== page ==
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Hennepin Healthcare Has a Blackface Problem

Plus a third-party cipher, North High students remember a friend, and why NE Mpls is full of Ukrainians in today's Flyover.

Chad Davis via Flickr

Welcome back to The Flyover, your daily midday digest of what local media outlets and Twitter-ers are gabbing about.

Blackface: For the Millionth Fucking Time, Don’t Do It 

Fellow white people: Blackface is never okay. No, not even on Halloween. A few staffers at Hennepin Healthcare don’t (or refuse to) understand this rule, as an undated picture of three employees in blackface, including EMS deputy chief Amber Brown, has surfaced. This comes on the heels of Hennepin Healthcare announcing that it would be taking steps to eradicate “systemic racism” within its hospital. The trio appear to be dressed as… the Supremes? (Honestly? They just look racist.) And the image, which was shared on Facebook, also got a “like” from EMS deputy chief Mike LeVake. The photo can be seen in this excellent Star Tribune story, which goes into other recent incidents at HCMC. The list includes the Hennepin doctor who continued to train Minneapolis police on a fake/racist condition known as “excited delirium” even after such training was banned, a prominently displayed a statue of a bear dressed as a Confederate soldier, and the disappearance of a “Justice for Daunte Wright” poster. “Hennepin County’s a hot mess right now,” a hospital employee told the Strib. No shit.

A Hepola Hoopla

Always good when a campaign ad leaves you with more questions than you had going into it. Take the baffling two-minute video from former WCCO Radio host Cory Hepola, who announced his third-party candidacy for MN governor on Tuesday. What’s his platform? We can’t tell from this clip, except that he thinks Minnesota isn’t red or blue, but purple. What would he do in office? Impossible to say—this thing is basically a state tourism board promo, beginning with talk of “water, lots of water” and eventually going on to list Minnesota celebrities. (Prince is From Here, you know.) Why is he qualified? *Crickets.* And what’s that big bridge spanning a forest below, the one that definitely does not look like it’s from here?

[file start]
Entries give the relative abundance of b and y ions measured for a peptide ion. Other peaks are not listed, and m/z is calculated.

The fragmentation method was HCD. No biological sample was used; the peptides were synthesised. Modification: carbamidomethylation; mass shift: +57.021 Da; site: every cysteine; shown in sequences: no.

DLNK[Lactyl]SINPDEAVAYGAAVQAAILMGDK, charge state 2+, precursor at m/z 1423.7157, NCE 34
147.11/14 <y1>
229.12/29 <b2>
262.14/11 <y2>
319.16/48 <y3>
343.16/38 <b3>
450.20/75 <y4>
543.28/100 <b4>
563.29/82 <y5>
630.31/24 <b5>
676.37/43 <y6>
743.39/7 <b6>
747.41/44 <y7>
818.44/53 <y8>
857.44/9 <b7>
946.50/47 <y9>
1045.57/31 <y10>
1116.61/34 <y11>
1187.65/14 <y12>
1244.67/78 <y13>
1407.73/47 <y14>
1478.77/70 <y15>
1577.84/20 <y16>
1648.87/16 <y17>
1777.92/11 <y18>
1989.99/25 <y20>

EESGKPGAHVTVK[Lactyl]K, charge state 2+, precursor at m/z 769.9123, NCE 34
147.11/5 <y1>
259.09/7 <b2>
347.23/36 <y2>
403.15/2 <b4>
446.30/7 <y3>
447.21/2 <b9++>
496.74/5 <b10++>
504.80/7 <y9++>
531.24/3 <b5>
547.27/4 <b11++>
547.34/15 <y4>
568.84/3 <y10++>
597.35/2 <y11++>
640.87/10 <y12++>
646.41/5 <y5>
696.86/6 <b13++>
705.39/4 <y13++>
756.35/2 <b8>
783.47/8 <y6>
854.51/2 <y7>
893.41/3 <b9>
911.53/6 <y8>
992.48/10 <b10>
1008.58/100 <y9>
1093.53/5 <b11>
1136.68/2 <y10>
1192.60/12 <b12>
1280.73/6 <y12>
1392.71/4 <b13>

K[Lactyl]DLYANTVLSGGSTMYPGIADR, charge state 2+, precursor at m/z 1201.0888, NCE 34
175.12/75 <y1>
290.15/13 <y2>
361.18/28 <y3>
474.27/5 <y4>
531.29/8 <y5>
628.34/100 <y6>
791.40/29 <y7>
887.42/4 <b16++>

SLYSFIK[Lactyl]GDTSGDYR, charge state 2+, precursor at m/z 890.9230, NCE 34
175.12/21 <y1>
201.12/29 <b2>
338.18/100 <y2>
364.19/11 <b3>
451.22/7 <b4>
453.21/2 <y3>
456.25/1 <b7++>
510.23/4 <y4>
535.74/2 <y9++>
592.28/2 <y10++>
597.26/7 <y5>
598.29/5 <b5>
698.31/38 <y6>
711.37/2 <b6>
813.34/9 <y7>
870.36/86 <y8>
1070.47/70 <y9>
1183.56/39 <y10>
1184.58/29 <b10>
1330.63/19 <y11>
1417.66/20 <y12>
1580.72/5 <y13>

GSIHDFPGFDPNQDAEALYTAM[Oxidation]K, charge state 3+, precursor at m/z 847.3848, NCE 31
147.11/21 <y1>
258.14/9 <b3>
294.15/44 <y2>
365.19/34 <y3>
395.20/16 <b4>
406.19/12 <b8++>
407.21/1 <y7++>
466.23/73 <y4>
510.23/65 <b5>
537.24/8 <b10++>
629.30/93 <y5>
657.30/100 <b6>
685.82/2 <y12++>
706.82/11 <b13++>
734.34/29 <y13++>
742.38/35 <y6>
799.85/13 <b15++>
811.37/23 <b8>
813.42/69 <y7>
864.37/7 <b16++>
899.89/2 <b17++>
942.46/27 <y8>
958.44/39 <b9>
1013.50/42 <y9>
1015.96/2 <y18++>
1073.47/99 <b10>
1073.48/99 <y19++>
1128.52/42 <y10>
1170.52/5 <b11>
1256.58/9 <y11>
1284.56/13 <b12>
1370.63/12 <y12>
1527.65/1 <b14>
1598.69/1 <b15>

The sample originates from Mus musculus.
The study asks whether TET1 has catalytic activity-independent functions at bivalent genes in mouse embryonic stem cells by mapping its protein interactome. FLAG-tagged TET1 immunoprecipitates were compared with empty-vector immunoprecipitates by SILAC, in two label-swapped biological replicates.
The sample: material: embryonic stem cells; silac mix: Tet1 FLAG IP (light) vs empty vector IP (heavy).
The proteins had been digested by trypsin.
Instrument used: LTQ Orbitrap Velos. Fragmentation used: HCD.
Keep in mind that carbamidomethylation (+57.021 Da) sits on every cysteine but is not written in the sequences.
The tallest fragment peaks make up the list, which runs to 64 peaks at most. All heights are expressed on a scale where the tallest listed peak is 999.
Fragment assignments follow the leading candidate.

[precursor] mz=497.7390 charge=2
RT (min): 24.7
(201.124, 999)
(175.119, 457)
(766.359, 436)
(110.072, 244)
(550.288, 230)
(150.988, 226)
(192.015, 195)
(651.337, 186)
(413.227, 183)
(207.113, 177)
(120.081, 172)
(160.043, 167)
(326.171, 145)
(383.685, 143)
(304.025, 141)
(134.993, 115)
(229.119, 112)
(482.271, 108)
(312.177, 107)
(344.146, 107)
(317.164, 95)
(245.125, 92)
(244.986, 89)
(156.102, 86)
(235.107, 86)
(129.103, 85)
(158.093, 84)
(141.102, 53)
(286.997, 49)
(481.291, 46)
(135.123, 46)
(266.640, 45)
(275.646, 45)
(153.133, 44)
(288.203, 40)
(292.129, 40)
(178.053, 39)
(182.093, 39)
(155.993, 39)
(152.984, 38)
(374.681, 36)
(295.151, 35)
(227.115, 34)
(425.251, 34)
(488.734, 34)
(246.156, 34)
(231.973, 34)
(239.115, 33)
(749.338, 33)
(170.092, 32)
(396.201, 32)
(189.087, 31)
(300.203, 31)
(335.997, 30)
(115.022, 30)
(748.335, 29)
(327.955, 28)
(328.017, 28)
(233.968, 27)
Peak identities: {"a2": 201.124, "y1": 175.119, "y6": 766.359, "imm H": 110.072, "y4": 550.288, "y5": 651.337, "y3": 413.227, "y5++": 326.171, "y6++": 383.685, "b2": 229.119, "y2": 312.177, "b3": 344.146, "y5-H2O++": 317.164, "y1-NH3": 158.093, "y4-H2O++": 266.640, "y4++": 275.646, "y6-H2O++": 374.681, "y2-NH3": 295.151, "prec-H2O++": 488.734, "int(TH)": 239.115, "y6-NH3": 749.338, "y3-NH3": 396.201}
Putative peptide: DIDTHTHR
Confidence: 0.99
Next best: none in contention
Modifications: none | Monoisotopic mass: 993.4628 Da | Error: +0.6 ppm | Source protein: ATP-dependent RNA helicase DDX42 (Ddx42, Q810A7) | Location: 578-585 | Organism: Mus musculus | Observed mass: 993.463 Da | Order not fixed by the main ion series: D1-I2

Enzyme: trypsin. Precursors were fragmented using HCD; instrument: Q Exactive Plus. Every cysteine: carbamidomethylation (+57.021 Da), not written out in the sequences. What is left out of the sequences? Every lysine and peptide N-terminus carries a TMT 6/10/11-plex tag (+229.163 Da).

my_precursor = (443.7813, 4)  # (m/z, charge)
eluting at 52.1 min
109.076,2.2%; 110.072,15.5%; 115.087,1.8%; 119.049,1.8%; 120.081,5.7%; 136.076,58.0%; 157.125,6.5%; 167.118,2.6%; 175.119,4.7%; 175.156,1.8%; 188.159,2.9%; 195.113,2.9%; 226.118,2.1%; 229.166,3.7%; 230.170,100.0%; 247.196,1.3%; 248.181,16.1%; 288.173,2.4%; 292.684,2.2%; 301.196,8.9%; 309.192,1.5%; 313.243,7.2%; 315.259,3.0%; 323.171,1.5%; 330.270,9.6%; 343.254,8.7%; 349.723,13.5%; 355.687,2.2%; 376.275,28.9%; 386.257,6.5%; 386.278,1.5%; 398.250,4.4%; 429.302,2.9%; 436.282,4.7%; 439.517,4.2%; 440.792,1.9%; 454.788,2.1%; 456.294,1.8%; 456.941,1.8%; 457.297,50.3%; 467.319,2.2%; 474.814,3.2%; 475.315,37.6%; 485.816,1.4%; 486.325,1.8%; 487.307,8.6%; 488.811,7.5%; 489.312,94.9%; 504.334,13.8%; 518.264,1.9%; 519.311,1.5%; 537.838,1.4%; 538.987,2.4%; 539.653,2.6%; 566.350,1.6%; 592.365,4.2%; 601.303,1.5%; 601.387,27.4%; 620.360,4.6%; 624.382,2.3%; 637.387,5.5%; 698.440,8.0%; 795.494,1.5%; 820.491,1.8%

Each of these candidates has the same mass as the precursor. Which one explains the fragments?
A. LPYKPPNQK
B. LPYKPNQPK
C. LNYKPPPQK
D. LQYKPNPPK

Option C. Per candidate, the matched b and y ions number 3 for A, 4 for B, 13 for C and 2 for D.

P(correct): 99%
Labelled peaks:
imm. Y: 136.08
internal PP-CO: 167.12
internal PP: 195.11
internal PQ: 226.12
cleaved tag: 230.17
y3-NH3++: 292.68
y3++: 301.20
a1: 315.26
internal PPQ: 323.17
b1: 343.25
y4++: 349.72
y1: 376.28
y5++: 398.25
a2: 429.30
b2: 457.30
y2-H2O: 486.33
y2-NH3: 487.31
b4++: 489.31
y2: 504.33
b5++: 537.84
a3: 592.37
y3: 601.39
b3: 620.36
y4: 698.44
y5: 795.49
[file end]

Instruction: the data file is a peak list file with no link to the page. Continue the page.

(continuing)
Hepola will be backed by the Andrew Yang-founded Forward Party, which recently set up operations in Minnesota. The DFL has already decried Hepola as a “spoiler” candidate, with party chairman Ken Martin saying, “A vote for Cory Hepola is a vote to help the GOP cut taxes for the rich, defund public schools, and force their anti-choice agenda on Minnesotans.” We’ll add: Do you think it’s a good idea to vote for a guy with “daddy” in his Twitter bio?

North High Students Remember Classmate Deshaun Hill

When a young person dies, especially from gun violence, a lot of adults say a lot of things. But those aren’t always the voices we need to hear most. After Deshaun Hill, a 15-year-old North High School quarterback, was shot dead at a bus stop on February 8, his classmates worked through their grief by writing and making art about the friend they knew as D-Hill. North News published an important selection of these tributes today, many from students who knew Hill since kindergarten. Some look back at small, lighthearted moments. “In fourth grade, whenever the teacher would ask him a question, he would shrug. His answer would always be ‘I don’t know’ and that would be the funniest thing,” says 10th grader Taylor Butler. Others let it all out. “I wanna cry but I hold it in because I know you wouldn’t want to see me like this. I got to hug your older sister. She was wearing your jacket,” writes Samiah-Sy’mone Sims.

Spotlight on NE Mpls Ukrainians

With Ukraine on everyone’s mind, MinnPost explored the roots of the Ukrainian community of Northeast Minneapolis. “If you think about the way the Ukrainian community here formed, it’s all because of wars,” one resident says. The piece covers how the arrival of displaced Ukrainians accelerated during World War II as well as how Ukrainian immigration into Northeast continues today. There are also reflections on the current war, and the story is filled, of course, with all the historical data, family anecdotes, and archival photos you’d expect from MinnPost. Pyrohy for lunch, anyone?